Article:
I’ve spent the last couple of days in Hot Springs. I doubt that many people imagine that the portal to heaven looks like this tiny town in the mountains of Western North Carolina, but I do.  It’s nestled on the French Broad River which is my personal Jordan. Wading in it, walking beside it, and listening to it remind of me of who I am and wash away who I’m not.

For almost eighteen years, I’ve come here in search of the Silence which eventually speaks, wordlessly but eloquently, to my needs, and to be swept up in the gladness which flows in me as water, wind, and Spirit carry clamor downstream.

Yesterday, I hiked, one more time, the Lovers’ Leap Trail; it’s not a long hike, but there are places where the path is steep.

I’ve been on this trail in snowfall, thunderstorms, gentle rain, refreshing breezes, and hot sunshine. I’ve looked from the Leap across the river valley in every season; and I’ve hiked it in every emotional climate, carrying sometimes volatile and sometimes peaceful weather in my heart.

Four years ago this week, I was an autologous bone marrow transplant patient at Duke. I was beginning to feel the effects of a massive infusion of chemotherapy to treat Multiple Myeloma. Before the next week was out, I’d been to the verge of death, rather than to the edge of a modest cliff. I had descended rather than climbed. I wondered if I’d ever see these beloved mountains again, much less lace-up my hiking boots and hit the trail. I’m so grateful.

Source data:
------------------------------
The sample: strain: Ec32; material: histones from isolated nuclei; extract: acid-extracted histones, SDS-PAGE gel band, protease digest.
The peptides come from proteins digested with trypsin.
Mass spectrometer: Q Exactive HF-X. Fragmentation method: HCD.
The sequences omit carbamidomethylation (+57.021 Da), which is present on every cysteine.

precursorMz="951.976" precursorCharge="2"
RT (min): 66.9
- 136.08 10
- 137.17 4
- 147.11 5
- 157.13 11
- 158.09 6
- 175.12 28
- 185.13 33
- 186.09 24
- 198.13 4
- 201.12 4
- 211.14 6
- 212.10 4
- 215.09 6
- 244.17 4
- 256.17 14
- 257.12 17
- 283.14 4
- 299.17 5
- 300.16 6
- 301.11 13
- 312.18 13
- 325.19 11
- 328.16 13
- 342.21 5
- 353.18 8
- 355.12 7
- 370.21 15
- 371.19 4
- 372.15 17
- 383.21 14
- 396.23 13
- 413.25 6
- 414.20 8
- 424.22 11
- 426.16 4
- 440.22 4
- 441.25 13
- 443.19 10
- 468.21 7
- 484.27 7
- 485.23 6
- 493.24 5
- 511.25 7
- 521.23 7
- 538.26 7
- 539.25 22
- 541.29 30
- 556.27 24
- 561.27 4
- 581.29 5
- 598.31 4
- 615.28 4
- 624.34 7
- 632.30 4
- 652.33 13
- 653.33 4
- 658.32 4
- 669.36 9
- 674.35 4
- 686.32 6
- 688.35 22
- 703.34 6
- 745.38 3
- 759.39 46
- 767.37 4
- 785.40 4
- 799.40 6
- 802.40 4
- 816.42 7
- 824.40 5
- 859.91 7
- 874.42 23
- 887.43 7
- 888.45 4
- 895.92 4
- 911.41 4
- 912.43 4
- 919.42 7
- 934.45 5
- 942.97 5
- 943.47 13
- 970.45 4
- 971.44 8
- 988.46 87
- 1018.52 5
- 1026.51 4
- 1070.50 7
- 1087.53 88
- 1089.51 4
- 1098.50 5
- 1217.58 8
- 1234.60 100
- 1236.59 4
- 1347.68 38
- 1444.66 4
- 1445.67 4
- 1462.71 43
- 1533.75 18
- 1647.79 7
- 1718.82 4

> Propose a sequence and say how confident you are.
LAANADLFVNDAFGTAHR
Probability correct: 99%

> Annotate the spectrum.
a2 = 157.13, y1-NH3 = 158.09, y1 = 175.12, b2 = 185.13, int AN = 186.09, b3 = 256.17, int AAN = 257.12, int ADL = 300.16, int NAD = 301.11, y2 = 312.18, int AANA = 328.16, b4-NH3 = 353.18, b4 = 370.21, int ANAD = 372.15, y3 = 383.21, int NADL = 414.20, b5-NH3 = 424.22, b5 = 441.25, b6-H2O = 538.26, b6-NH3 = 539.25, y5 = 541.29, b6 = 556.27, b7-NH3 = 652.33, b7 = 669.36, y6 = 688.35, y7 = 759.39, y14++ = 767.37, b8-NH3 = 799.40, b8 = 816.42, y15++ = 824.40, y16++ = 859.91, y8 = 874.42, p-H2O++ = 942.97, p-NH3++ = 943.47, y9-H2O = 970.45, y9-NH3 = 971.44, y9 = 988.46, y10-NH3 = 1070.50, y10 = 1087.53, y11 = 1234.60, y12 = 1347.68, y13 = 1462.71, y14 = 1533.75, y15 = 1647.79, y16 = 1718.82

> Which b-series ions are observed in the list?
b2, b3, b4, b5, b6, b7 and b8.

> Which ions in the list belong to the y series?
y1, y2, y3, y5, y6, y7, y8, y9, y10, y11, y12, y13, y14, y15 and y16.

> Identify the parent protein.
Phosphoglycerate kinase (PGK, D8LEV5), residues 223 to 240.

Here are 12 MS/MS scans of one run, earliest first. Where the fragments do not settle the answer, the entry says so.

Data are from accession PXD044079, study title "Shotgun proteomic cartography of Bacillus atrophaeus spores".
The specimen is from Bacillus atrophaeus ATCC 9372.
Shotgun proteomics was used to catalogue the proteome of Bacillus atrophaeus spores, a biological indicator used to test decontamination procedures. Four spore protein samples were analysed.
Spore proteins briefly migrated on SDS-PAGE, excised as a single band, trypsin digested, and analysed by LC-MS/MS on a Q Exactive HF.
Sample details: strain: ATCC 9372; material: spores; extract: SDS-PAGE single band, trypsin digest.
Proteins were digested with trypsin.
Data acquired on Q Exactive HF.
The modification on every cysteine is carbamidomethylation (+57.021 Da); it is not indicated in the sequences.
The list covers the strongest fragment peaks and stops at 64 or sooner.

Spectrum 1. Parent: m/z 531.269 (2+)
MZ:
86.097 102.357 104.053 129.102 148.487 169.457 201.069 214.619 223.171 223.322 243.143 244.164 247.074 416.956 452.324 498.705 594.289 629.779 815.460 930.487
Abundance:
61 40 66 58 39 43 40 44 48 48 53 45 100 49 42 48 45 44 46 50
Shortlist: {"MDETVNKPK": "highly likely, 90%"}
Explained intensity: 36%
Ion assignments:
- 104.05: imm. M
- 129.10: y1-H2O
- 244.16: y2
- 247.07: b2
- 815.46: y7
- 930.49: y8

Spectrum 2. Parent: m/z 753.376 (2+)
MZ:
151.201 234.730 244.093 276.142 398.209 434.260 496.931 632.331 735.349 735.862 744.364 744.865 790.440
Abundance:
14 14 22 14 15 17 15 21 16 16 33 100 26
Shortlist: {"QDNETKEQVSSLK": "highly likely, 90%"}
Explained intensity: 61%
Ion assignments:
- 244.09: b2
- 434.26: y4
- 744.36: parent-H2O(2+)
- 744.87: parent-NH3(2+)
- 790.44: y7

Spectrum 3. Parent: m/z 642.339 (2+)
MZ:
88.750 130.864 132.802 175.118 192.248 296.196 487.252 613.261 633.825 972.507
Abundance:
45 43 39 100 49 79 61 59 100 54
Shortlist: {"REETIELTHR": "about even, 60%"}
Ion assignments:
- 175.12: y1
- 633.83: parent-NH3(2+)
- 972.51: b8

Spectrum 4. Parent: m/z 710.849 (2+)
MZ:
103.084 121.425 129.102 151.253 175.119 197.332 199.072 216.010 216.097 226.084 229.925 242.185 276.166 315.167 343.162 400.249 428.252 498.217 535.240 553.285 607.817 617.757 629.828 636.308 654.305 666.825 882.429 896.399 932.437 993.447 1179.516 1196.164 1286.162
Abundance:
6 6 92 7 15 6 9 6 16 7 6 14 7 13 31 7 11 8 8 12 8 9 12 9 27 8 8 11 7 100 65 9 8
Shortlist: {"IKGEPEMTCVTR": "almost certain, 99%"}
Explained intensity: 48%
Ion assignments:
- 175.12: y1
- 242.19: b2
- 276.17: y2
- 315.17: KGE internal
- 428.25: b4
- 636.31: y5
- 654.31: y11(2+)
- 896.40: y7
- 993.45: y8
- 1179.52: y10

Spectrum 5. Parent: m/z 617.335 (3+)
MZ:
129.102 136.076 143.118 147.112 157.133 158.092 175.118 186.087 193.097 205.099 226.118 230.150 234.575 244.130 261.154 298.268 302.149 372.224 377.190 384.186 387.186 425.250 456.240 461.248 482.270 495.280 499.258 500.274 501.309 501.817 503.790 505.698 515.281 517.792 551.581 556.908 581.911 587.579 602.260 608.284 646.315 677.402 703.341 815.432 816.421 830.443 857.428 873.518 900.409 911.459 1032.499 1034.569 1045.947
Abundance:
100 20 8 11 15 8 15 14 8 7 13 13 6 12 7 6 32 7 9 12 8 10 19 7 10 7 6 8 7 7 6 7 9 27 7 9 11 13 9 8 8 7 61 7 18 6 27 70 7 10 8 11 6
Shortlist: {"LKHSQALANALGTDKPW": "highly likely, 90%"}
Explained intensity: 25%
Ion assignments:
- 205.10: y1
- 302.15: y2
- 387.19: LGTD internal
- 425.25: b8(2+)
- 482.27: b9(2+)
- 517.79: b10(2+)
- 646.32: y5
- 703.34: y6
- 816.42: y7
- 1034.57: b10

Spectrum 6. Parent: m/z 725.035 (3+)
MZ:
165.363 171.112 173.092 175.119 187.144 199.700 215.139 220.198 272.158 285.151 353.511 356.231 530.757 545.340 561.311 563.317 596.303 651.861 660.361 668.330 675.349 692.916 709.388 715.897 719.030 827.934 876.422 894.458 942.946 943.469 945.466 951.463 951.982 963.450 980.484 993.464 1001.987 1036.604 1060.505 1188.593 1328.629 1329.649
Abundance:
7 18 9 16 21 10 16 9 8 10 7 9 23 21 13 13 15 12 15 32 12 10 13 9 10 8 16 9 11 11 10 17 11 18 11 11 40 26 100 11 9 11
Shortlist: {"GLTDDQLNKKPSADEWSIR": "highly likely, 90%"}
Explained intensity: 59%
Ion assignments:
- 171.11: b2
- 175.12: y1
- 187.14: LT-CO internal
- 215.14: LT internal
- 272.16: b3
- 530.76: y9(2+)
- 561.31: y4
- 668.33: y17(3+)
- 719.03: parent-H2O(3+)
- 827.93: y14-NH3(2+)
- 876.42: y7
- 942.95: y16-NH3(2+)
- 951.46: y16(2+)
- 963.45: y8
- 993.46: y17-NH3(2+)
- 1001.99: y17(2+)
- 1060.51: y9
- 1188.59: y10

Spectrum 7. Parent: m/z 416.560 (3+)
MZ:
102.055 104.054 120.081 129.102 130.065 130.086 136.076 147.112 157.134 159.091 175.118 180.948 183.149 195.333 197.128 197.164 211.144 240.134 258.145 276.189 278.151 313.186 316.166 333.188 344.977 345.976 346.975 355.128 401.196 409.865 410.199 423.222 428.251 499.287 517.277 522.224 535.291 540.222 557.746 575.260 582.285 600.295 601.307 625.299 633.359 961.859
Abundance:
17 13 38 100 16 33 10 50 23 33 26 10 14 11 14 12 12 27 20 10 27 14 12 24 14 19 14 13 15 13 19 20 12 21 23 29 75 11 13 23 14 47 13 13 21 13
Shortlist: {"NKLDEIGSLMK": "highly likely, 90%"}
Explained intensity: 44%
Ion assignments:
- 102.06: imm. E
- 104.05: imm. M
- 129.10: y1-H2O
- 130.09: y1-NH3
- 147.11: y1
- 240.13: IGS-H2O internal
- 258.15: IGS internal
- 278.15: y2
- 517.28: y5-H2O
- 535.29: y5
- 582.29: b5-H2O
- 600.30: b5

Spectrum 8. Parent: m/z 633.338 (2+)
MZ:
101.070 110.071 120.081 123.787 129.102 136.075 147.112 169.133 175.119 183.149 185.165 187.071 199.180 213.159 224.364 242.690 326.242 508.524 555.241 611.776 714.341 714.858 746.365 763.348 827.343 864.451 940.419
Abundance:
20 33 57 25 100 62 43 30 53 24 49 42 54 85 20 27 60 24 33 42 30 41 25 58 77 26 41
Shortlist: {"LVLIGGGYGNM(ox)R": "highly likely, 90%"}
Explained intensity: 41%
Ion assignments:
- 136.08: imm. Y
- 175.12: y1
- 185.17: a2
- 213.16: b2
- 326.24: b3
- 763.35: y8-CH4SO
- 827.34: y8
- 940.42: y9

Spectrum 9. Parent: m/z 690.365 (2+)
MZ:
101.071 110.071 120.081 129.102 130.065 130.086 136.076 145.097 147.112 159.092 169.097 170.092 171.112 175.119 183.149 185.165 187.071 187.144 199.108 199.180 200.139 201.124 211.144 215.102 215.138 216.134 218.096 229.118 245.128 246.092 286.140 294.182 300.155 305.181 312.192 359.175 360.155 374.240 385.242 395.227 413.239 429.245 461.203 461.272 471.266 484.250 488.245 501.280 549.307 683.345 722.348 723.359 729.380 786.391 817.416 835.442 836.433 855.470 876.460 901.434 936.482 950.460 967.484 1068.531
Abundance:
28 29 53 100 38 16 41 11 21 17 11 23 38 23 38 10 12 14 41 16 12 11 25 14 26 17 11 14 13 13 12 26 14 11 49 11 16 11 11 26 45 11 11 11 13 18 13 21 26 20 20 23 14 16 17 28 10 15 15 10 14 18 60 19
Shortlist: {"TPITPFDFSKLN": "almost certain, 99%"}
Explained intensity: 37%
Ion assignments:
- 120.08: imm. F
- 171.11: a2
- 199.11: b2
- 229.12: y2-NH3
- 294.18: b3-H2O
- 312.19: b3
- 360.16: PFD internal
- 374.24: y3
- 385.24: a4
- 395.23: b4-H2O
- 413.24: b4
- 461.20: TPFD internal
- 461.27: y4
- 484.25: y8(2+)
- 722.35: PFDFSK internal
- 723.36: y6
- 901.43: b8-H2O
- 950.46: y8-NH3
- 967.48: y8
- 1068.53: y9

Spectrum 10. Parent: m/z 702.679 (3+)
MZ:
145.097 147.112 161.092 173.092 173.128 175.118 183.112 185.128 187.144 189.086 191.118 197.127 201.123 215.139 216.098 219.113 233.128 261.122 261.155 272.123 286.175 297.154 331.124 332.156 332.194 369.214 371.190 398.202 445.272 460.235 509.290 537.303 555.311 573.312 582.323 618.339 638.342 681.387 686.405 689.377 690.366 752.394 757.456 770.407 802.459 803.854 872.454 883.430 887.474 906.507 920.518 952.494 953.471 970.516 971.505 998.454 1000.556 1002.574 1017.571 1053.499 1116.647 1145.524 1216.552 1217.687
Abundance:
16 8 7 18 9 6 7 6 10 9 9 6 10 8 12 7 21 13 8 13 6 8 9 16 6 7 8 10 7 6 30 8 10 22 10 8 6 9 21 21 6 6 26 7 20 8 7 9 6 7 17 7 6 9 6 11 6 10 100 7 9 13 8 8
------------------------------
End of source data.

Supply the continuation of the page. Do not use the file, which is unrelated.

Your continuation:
I am, and I’m not, who I was when I first came to Hot Springs all those years ago.

I moved to Western North Carolina was I was 44; I’m now 61.

I was a pastor; I’m now a professor.

I had good health; now, I have a life-limiting and life-threatening illness.

When my 44 year old self—even my 54-year old self—imagined his 61 year old self, I’m not, for the most part, what he saw.

I am, and I’m not, who I was when I lay, weak and weary, in a sickbed in Durham four years ago.

I am alive. I almost wasn’t.

I have come to terms with death, at least as much as one can come to terms with it before “actively dying” (a puzzling phrase). It’s unlived life, more than the end of life, that unsettles me. I’m less anxious about ceasing to exist than I am about failing to live fully, gratefully, and joyfully.

Here’s what I know more surely now than ever; you already know them all, so just let me remind you:

Now is the time.

Love is why.

Joy is the end.

Praise is the song.

It was early and the air was cool when I began yesterday’s hike. By hike’s end, it was hot in the sunshine. But, when I took my first steps upward, just as the sun was rising, I imagined I felt  fresh hints of an approaching fall.

Seasons overlap before they finally change. So, too, with the weather of the heart.